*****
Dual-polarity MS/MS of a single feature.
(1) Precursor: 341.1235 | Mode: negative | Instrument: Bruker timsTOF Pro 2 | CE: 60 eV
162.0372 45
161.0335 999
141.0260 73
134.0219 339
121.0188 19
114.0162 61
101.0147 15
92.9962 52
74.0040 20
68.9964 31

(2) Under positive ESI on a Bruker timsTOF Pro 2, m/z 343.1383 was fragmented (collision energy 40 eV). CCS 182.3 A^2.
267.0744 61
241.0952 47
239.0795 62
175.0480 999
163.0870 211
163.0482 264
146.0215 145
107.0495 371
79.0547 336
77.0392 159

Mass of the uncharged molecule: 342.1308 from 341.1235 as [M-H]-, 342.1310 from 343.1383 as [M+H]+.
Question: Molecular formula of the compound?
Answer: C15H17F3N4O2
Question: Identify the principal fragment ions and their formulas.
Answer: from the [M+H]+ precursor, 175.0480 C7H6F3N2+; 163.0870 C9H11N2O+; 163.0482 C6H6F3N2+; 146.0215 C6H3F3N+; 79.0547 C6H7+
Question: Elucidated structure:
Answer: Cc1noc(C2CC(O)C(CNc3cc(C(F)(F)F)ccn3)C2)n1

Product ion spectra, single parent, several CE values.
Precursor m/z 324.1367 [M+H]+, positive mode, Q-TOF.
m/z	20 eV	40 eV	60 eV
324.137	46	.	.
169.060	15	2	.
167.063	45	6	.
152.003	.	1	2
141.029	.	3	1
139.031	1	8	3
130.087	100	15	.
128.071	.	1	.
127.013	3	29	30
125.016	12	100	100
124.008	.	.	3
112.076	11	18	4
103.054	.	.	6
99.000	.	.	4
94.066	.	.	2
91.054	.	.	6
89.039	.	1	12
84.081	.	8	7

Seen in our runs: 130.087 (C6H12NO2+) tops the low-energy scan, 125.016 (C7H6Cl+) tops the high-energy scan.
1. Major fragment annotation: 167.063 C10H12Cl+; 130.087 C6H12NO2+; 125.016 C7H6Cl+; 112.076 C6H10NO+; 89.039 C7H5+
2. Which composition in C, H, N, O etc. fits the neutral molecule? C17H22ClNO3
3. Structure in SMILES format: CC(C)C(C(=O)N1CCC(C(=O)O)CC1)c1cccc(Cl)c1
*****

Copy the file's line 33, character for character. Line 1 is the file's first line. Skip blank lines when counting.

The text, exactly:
m/z	20 eV	40 eV	60 eV